Expanding your knowledge of sciences with fun

Every young kid has a dream of future. When I was a kid, I once hoped to become a scientist, which was not a computer scientist like what I am pursuing now, but a scientist that solves puzzles of the nature. From the starring sky to the mysterious atoms, all things were so fascinating to the younger version of me.

Apparently the later part of the story did not go as it was planned originally. I somehow realized that computers were more fascinating, and they could bring me a better career path, compared to becoming a scientists in nature sciences. In other words, I became realistic as most people around expected. However, those dreams had never gone. They were concealed deeply in my heart, and waiting for a fire to let them be shining again.

After years of search for the fire, I have read many scientific books, and watched various scientific TV shows. Here are the top two items that I would like to recommend to all of you who are seeking for answers of the nature in a casual way 🙂

A Short History of Nearly Everything“, a book written by Bill Bryson. Actually I do not remember when I first started reading this book, but I do know that I have read it for many many times. It does include nearly everything: from tiny things like atoms, to large things like the earth and other planets; from old mysteries like the origin of life, to the nearer ones like the evolution of humans. The use of many history stories and metaphors can clearly explain scientific facts and concepts in an easy-to-understand way.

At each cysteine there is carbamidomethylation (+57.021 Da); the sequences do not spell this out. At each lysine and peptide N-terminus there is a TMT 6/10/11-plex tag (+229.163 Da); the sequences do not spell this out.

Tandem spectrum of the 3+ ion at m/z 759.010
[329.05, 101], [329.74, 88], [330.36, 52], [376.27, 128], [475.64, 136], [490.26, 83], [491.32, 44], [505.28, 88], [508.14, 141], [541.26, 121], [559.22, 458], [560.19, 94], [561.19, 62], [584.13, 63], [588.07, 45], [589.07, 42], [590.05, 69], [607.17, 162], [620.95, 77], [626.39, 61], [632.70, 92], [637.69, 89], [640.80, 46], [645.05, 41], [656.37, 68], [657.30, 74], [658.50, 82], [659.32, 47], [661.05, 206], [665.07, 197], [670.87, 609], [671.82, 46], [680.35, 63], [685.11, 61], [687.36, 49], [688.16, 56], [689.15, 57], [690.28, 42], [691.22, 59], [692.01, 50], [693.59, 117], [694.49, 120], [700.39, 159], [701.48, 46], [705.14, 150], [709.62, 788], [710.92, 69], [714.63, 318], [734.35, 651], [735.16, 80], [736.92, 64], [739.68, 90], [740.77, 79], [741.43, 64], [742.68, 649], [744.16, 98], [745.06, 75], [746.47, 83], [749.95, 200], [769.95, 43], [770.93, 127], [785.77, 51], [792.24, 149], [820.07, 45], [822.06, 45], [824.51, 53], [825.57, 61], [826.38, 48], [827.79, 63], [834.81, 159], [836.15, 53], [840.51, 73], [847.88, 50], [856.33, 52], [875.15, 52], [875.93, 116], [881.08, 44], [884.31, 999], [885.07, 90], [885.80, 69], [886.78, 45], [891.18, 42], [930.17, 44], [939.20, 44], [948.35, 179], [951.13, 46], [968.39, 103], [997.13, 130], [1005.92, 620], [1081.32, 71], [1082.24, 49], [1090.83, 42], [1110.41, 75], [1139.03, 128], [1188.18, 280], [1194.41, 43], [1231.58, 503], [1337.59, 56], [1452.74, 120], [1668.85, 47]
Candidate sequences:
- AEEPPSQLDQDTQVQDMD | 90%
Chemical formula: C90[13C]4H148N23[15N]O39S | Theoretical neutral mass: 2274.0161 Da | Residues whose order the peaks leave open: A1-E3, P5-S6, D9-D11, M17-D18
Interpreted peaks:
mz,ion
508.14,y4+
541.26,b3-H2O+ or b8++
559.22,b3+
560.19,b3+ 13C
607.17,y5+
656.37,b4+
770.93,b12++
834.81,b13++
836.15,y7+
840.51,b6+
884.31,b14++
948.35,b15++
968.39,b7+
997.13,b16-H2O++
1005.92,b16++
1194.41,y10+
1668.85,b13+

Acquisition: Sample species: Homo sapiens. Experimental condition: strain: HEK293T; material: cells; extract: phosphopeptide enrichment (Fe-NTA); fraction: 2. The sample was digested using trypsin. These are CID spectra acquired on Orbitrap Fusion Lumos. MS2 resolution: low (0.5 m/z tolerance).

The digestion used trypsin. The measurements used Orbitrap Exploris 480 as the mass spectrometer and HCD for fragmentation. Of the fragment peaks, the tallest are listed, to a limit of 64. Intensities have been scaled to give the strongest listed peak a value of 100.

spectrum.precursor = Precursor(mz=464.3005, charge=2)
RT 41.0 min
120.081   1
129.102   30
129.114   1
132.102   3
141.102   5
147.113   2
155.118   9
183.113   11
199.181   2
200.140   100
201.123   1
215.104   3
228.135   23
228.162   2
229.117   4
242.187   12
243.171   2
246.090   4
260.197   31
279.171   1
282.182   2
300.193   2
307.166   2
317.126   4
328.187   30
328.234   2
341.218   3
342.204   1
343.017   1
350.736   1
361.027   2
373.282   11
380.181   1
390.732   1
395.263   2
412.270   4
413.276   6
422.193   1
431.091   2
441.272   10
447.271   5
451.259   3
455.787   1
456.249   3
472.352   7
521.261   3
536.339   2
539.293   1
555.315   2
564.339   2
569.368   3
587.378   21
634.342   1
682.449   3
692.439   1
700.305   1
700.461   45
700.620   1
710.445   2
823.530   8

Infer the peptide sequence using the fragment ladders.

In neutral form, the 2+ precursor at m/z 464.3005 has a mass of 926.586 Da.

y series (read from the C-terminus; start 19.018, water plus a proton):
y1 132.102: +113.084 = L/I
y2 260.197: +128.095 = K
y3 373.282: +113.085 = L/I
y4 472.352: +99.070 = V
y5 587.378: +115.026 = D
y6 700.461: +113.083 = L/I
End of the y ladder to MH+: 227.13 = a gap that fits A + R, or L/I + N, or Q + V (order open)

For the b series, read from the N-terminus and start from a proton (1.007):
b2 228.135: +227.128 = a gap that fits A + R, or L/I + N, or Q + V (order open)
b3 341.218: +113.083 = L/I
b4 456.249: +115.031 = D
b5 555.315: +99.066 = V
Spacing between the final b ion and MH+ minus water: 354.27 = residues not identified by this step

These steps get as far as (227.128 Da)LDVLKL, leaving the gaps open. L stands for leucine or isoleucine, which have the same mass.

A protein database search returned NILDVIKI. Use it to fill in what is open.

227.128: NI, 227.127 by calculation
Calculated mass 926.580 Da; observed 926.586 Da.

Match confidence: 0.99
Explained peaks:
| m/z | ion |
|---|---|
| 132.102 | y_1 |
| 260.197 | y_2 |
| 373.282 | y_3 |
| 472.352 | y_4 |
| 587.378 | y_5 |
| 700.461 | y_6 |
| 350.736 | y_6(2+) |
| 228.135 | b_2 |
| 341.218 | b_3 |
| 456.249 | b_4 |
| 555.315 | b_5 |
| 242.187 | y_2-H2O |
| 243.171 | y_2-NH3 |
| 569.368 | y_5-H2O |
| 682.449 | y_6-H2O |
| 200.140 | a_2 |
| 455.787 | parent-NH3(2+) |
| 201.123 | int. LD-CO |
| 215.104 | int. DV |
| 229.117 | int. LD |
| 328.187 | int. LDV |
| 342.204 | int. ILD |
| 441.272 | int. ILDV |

Cosmos: A Spacetime Odyssey“, a TV show presented by Fox and National Geographic Channel. You will be exploring the universe and the histories of many other things with Neil deGrasse Tyson, an American astrophysicist. This TV show is actually very similar to the Bill’s book in many aspects. They both refer to some history stories to explain why and how people finally found answers, such as the public-health concern on leaded gas. And they use similar metaphors, such as imagining an atom as a church to demonstrate the sparse space between electrons and the centron. That is the correct way to explain complex concepts to the general public.